- How are RTOs/ISOs planning to implement FERC Order 2222?
- How do regional disparities in implementation effect the pace of power market innovation?
- What is Order 719’s opt-out authority and how important is it to the success of Order 2222?
- What are the major challenges facing stakeholders in implementing FERC 2222?
- What opportunities for market innovation arise from implementation of FERC 2222?
- Who is likely to benefit the most from FERC Order 2222’s implementation?
- How long will it take to realize the market reforms outlined in FERC 2222?
- How can stakeholders capitalize on FERC 2222’s implementation in the meantime?
FERC Order 2222: RTO Compliance Plans Reveal Regional Disparities in Distributed Energy Integration
In 2020, the Federal Energy Regulatory Commission (FERC) issued Order 2222 with the intent of opening regional transmission organization (RTO)/independent system operator (ISO) wholesale markets to aggregations of distributed energy and demand response resources, which would vastly expand the tools system operators can employ to balance an increasingly dynamic transmission grid. Many details have yet to be resolved.
While FERC considers whether to rescind the opt-out authority it granted states in Order 719 to bar DR aggregations from wholesale markets—an authority that could undermine efforts to create a more innovative bulk power market—every RTO/ISO has filed a compliance plan. Analysis of these filings reveals wide disparities in the scope and speed these RTOs/ISOs intend to adopt the market reforms Order 2222 directed. These implementation gaps present serious challenges for the stakeholders most likely to benefit from the order’s blurring of the distinction between retail and wholesale markets. But they also reveal some interesting business models and surprising growth opportunities for market players prepared to outwit the regulatory complexity.
This Guidehouse Insights strategy insight summarizes every RTO/ISO Order 2222 compliance filing and FERC’s responses, to date. It analyzes outstanding issues that could impact how Order 2222 is implemented and whether the order effectively integrates distributed energy resources into wholesale power markets; it also assesses the risk and consequences of particular outcomes. Evaluating differences in implementation schemes across the RTOs/ISOs forecasts how Order 2222 implementation could impact various market players in the near and long term.
- Distributed energy resource aggregators
- Distributed energy resource OEMs and software vendors
- Renewable energy project developers
- Equity investors in renewable energy projects
- Demand response advocates
- System operators
- State and local utility regulators
- Utility executives and their regulatory affairs staff
- Federal energy regulators
Compliance Plans Show Wide Regional Disparity on Order 2222 Implementation
Fully Implemented, Order 2222 Has the Potential to Revolutionize US Power Markets and Benefit Nearly Every Stakeholder
Compliance Filings Reveal Widening Regional Gaps in Scope and Speed of Distributed Energy Resource Integration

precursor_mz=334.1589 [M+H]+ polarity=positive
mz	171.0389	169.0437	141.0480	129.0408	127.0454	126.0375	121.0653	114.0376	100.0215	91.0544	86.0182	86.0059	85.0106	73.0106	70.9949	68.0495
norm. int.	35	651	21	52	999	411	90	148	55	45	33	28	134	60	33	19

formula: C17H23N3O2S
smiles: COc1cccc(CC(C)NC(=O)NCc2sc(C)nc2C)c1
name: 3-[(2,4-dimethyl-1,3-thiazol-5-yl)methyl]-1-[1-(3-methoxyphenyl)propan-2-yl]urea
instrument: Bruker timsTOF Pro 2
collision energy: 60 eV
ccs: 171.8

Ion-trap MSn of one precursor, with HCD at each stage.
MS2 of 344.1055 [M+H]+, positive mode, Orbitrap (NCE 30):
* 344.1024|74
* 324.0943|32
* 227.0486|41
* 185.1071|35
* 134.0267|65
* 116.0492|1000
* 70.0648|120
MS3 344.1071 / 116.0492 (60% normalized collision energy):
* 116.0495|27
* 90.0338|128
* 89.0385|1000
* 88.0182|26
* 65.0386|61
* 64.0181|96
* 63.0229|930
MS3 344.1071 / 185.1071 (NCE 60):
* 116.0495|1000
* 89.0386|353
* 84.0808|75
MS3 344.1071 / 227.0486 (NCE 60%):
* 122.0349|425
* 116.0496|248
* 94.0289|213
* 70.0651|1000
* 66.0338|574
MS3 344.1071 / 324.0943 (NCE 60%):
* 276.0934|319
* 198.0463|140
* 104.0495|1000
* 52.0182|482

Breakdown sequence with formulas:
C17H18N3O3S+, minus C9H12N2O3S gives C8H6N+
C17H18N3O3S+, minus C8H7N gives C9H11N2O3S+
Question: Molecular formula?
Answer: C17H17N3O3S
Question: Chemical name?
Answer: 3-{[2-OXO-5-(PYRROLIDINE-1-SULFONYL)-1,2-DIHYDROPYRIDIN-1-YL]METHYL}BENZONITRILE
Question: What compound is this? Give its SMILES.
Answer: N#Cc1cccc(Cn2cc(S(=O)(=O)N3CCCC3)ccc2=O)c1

California Independent System Operator
CAISO Uses Sub-LAPs to Permit Multi-nodal Aggregations
CAISO Limits DUs Ability to Block DER and DR Participation
FERC Responds to CAISO
New York Independent System Operator
NYISO Limits Aggregation to Single, Authorized Nodes
NYISO Tweaks Existing Participation Models, But Imposes Restrictions on DERA
NYISO Proposes Bizarre Small Utility Opt-in Provision
FERC Ordered NYISO to Resubmit, Omitting DERA Restrictions and Amending Small Utility Opt-In
FERC Functionally Accepted PJM’s Plan, Including Restrictions on Multi-nodal Aggregations
New England Independent System Operator
Employing DRR Aggregation Zones to Facilitate (Some) Multi-Nodal Aggregations
ISO-NE Proposed Restricting Broader Participation Until New England Deploys Advanced Metering Infrastructure
ISO-NE Deviates from FERC’s Language for Small Utility Opt-in Provision
FERC Requests Additional Information from ISO-NE
The Midcontinent Independent System Operator
Restricting Aggregations to Single Pricing Nodes
Coordinating with State Regulators and DUs
Proposing October 1, 2029, as the Effective Implementation Date
Southwest Power Pool
SPP Adopts Resource Types in Lieu of Participation Models
SPP Imposes (by Implication) a 10 MW Maximum Capacity Cap
SPP Proposed December 31, 9998 as its Effective Implementation Date
Electric Reliability Council of Texas
Compliance Filings Raise Unresolved Questions About Order 2222 Implementation
Do State Regulators Have Authority Under Order 719 to Bar DR Aggregations from Participating in Wholesale Markets?
Order 2222-a Clarified Order 719
Order 2222-b Rescinded Order 2222-a
Can Distributed Energy Resource Aggregations Operate Effectively if Confined to a Single Transmission Node?
Can State Regulators, DUs, and RTOs/ISOs Cooperate Sufficiently to Harmonize Retail and Wholesale Markets for Distributed Energy Resources?
Will RTOs/ISOs Adopt a Standard DER Aggregation Participation Model?
Does the Small Utility Opt-in Provision Effectively Block Participation by Rural Electric Cooperatives and Public Power Providers?
Net Metering Programs—and FERC’s Own Language—May Inadvertently Stunt Order 2222’s Effectiveness
- Order 2222—RTO/ISO Compliance Plans At-a-Glance